Multon, Sylvie ULg; Scholsem, Martin; LEGRAIN, Caroline ULg et al

in Book of Abstracts of the 36th Annual Meeting Society for Neuroscience (Oct 2006) (2006, October)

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See detailSome genetic and biochemical aspects of myoclonus
Grisar, Thierry ULg; de Nijs, Laurence ULg; Chanas, G. et al

in Neurophysiologie Clinique = Clinical Neurophysiology (2006), 36(5-6, Sep-Dec), 271-279

Can a gene defect be responsible for the occurrence in an individual, at a particular age, of such a muscle twitch followed by relaxation called: "myoclonus" and defined as sudden, brief, shock-like ... [more ▼]

Can a gene defect be responsible for the occurrence in an individual, at a particular age, of such a muscle twitch followed by relaxation called: "myoclonus" and defined as sudden, brief, shock-like movements? Genetic defects could indeed determine a subsequent cascade of molecular events (caused by abnormal encoded proteins) that would produce new aberrant cellular relationships in a particular area of the CNS leading to re-builded "myoclonogenic" neuronal networks. This can be illustrated reviewing some inherited neurological entities that are characterized by a predominant myoclonic picture and among which a clear gene defect has been identified. In the second part of this chapter, we will also propose a new point of view on how some structural genes could, under certain conditions, when altered, produced idiopathic generalized epilepsy with myoclonic jerks, taking juvenile myoclonic epilepsy (JME) and the myoclonin (EFHC-1) gene as examples. (c) 2007 Elsevier Masson SAS. All rights reserved. [less ▲]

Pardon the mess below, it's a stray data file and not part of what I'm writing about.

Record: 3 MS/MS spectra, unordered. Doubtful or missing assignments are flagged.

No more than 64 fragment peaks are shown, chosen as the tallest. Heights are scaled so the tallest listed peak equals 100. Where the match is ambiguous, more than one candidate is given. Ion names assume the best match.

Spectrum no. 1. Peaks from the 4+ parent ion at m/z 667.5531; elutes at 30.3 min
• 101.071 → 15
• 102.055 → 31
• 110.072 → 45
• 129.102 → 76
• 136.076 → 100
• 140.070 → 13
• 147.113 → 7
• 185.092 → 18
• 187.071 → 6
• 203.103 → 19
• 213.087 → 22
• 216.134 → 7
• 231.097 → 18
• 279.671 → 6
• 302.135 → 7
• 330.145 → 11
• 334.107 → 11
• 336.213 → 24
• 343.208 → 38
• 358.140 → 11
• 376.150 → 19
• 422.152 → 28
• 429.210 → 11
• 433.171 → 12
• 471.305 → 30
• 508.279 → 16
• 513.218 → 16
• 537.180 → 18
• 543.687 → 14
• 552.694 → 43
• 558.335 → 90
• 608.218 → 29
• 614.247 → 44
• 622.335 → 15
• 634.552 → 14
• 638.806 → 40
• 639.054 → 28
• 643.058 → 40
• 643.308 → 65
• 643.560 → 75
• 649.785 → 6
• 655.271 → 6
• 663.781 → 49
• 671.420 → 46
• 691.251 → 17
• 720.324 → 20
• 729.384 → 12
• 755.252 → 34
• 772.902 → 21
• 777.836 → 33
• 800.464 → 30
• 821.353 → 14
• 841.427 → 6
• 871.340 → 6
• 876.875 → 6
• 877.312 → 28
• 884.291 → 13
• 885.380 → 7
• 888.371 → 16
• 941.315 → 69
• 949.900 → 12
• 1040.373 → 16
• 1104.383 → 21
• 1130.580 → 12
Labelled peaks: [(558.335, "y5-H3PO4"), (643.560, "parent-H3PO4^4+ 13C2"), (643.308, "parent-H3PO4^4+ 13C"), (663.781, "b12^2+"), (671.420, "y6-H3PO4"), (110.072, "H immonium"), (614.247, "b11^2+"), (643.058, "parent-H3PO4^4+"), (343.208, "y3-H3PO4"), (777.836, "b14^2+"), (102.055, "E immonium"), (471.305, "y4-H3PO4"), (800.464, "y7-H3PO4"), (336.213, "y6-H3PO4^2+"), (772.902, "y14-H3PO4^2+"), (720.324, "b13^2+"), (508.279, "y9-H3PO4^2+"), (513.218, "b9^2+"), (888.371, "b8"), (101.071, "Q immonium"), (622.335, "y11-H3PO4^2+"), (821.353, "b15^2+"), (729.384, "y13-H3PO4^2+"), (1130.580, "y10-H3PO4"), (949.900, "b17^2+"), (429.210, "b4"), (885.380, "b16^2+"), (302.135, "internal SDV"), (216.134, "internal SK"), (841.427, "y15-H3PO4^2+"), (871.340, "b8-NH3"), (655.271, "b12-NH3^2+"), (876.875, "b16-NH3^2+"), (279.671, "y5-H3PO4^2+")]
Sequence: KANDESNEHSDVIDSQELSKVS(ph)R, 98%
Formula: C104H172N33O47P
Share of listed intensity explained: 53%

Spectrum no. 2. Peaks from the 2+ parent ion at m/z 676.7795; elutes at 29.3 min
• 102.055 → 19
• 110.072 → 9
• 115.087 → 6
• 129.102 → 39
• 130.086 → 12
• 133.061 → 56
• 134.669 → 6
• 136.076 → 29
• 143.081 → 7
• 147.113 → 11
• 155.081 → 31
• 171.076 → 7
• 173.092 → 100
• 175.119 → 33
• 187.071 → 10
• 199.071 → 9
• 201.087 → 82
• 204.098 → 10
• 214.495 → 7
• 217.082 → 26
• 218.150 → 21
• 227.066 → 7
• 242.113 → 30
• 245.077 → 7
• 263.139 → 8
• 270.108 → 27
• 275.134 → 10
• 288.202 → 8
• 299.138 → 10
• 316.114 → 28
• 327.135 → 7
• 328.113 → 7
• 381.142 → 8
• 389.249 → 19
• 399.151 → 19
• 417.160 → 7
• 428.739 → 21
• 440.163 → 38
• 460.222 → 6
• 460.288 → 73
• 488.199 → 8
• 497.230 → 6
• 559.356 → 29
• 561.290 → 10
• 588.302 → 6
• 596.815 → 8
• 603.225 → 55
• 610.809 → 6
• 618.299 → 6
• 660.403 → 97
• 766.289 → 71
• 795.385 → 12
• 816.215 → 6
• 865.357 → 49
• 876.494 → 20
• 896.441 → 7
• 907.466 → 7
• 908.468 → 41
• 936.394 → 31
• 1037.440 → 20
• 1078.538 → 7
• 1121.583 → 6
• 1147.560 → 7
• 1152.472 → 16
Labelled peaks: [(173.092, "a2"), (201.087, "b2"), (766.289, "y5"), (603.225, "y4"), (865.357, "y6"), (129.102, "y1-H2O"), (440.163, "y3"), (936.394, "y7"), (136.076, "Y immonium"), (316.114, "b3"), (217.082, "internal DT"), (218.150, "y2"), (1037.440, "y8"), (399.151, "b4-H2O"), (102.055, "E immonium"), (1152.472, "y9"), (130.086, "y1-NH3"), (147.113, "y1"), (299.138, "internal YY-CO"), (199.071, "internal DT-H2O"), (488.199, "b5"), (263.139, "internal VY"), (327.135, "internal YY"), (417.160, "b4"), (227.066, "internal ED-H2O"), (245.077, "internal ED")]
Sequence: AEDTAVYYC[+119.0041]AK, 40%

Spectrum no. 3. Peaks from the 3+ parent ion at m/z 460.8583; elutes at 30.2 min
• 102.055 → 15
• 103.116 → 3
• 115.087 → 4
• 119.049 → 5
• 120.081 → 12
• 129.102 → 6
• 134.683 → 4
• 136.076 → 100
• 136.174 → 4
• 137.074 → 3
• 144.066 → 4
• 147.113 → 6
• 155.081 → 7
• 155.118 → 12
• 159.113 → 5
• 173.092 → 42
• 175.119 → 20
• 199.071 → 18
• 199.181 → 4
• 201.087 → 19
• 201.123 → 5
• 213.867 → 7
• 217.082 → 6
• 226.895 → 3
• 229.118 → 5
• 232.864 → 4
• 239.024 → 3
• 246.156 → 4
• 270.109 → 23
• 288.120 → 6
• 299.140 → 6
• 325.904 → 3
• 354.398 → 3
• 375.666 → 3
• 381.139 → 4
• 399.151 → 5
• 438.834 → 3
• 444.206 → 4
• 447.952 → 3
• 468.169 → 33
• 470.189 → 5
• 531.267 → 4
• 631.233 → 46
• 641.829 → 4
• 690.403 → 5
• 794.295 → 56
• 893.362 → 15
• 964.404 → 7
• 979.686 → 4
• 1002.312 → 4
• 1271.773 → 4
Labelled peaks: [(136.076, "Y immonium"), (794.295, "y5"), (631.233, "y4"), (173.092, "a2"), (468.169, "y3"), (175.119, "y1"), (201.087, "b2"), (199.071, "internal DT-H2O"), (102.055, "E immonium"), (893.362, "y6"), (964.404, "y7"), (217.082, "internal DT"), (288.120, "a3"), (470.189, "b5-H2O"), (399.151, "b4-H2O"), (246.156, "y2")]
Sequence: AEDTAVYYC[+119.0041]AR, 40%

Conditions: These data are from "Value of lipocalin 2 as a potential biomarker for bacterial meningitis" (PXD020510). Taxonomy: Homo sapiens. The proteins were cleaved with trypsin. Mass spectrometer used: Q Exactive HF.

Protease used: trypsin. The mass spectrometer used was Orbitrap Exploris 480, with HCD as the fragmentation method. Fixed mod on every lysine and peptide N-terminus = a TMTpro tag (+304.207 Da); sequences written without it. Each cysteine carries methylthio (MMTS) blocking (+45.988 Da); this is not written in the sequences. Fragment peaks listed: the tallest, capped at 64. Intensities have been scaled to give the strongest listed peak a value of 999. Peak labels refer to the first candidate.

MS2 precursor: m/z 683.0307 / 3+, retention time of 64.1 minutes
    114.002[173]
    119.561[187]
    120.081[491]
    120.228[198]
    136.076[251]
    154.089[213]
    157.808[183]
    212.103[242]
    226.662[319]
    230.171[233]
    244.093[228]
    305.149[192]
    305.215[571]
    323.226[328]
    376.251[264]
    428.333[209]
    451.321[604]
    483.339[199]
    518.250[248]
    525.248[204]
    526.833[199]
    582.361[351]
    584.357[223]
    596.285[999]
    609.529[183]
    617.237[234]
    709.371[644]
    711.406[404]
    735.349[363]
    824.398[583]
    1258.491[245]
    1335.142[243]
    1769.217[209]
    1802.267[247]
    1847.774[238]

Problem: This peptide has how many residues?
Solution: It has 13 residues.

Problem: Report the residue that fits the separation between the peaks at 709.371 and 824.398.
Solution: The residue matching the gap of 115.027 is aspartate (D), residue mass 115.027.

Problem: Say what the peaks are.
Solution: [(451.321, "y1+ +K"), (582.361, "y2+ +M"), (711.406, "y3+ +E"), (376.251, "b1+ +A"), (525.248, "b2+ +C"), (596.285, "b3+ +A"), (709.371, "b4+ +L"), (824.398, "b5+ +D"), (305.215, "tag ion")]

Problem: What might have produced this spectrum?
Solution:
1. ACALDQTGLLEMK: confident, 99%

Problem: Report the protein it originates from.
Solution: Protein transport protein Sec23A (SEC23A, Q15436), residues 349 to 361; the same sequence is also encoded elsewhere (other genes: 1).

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See detailDisrupting the melanin-concentrating hormone receptor 1 in mice leads to cognitive and NMDA response deficit
Grisar, Thierry ULg; Adamantidis, Antoine ULg; Thomas, Elizabeth et al

in Journal of the Neurological Sciences (2005, November 15), 238(Suppl. 1), 288